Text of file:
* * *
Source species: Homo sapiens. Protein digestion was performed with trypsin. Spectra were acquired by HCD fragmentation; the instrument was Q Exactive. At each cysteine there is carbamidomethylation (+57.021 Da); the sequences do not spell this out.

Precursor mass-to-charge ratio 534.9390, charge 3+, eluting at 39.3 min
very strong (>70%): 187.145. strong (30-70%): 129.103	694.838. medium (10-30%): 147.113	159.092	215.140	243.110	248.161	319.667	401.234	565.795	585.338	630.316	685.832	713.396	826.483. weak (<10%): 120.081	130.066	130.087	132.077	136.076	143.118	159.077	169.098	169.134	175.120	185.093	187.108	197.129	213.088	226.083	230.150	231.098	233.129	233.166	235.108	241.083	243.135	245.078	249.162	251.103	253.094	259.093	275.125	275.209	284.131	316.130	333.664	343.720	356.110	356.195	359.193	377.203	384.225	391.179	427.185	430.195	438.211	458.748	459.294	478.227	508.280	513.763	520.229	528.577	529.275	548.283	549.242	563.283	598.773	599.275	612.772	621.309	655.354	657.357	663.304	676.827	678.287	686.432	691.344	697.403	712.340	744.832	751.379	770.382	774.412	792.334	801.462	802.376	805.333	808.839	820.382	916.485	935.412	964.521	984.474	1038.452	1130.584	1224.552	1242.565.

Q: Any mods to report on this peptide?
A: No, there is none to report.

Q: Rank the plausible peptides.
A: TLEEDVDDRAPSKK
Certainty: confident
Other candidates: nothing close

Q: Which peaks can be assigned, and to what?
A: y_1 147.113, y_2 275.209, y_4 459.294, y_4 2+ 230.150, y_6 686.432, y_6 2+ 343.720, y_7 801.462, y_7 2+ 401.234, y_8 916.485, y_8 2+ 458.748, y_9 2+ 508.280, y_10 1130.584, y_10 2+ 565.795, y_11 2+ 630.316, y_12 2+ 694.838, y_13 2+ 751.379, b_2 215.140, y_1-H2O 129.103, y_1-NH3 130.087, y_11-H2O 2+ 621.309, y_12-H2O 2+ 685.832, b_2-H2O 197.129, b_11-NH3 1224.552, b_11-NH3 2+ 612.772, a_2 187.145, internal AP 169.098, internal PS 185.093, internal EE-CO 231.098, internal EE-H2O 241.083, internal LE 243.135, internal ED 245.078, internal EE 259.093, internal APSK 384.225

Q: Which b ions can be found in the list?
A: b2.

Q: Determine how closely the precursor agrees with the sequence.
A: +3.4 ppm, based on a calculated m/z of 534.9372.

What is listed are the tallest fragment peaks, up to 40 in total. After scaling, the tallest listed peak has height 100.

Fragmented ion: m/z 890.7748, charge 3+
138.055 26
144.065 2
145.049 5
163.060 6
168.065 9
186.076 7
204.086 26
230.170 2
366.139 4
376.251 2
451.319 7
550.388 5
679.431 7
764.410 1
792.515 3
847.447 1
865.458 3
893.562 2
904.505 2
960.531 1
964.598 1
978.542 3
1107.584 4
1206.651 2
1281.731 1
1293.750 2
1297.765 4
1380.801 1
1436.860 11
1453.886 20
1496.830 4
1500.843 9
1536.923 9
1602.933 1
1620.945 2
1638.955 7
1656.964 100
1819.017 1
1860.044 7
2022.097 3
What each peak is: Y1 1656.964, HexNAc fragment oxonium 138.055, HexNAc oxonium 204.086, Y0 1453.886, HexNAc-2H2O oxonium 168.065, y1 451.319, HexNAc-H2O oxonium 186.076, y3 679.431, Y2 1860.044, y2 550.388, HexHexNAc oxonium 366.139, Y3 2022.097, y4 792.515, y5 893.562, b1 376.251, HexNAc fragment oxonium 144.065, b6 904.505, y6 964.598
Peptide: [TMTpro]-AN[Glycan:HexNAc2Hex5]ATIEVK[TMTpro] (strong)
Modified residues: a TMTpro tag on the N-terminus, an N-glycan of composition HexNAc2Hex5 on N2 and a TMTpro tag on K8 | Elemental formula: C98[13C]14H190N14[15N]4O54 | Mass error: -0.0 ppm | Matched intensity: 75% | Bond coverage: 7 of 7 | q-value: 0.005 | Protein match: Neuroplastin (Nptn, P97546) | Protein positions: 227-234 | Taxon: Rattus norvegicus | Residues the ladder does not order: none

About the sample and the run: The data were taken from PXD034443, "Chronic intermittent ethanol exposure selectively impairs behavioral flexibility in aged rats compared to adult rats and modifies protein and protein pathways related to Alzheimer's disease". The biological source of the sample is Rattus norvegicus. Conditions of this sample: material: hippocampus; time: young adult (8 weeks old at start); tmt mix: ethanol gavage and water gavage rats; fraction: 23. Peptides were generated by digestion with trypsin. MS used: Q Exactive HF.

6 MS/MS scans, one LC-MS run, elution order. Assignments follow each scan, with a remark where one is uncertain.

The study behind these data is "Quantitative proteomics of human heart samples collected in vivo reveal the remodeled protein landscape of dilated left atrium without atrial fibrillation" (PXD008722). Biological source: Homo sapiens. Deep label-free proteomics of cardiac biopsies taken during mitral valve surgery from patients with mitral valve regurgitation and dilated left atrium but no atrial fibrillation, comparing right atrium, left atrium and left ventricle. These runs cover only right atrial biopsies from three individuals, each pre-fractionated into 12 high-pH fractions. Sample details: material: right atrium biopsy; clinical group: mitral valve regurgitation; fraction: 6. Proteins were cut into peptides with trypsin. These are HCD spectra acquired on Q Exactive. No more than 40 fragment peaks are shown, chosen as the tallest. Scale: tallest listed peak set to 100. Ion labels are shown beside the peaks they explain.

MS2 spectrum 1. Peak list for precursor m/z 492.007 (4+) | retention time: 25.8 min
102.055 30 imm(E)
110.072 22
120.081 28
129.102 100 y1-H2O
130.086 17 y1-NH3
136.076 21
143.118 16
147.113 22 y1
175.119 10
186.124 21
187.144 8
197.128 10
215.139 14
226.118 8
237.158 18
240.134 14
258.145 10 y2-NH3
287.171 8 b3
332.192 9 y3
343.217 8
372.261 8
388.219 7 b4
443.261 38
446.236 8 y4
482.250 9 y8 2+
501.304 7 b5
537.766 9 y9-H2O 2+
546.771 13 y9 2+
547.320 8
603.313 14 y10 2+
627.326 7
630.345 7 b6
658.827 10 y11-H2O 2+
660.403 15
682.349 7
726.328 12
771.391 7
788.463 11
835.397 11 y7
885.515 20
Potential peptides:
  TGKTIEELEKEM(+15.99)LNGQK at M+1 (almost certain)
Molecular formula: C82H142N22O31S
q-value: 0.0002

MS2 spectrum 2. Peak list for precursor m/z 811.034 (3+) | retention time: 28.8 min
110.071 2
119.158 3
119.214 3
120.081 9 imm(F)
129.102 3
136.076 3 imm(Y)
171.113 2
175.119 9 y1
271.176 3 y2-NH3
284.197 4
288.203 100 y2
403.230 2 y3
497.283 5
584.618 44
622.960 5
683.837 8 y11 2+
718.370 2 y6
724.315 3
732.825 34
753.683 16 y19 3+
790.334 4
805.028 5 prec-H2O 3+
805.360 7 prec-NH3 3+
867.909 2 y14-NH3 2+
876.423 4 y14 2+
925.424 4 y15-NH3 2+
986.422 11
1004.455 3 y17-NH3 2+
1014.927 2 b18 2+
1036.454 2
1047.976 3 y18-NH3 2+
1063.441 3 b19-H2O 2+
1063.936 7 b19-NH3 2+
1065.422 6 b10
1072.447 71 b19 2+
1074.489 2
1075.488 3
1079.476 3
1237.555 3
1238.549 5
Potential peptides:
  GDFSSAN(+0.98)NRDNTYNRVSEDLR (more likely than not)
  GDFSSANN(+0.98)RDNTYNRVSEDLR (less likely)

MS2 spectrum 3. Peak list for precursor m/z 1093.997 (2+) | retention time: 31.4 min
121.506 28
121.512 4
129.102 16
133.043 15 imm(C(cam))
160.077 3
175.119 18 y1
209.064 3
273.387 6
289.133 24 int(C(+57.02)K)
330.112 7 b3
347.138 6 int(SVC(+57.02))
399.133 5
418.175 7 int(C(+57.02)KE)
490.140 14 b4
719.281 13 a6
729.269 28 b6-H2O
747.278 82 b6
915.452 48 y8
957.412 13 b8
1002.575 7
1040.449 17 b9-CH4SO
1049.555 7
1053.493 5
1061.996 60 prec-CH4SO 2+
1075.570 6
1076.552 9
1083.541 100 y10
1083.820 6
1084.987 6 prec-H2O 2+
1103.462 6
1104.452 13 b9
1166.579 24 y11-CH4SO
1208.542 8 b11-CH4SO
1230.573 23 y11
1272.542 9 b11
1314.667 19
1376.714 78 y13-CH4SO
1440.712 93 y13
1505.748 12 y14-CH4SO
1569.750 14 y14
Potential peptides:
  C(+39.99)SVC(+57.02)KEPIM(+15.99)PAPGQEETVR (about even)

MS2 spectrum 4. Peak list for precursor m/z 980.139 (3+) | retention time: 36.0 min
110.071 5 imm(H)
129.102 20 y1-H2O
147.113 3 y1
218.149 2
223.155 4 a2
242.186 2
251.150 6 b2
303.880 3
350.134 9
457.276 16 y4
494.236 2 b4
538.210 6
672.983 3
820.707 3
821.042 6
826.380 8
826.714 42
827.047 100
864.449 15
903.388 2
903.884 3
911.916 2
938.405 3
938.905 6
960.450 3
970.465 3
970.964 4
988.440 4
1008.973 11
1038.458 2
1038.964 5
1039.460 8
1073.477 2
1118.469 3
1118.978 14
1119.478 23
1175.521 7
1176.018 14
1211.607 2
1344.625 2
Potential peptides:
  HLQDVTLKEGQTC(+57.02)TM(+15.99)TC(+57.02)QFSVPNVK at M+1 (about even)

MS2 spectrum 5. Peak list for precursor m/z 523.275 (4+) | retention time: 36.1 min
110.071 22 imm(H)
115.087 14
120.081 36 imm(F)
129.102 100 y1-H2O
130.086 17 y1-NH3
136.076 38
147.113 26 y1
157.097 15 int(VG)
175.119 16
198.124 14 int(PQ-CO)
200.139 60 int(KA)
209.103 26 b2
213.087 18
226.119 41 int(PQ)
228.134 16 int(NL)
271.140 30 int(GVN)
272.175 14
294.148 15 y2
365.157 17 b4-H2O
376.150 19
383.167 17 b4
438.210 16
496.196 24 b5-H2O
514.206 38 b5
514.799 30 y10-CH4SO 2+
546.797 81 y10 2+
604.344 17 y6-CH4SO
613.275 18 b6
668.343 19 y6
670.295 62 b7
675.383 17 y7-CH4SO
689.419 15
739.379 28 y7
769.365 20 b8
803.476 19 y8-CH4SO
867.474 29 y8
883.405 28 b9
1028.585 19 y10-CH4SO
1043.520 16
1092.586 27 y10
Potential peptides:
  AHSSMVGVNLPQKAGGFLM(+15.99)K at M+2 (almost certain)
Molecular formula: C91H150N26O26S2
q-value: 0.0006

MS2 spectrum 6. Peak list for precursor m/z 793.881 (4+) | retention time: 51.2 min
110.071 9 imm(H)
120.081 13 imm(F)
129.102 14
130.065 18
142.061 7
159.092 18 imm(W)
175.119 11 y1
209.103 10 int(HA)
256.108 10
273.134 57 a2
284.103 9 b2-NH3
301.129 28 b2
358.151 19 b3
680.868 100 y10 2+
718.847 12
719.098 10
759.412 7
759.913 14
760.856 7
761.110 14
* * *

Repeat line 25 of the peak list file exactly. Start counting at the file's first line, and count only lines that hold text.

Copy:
230.170 2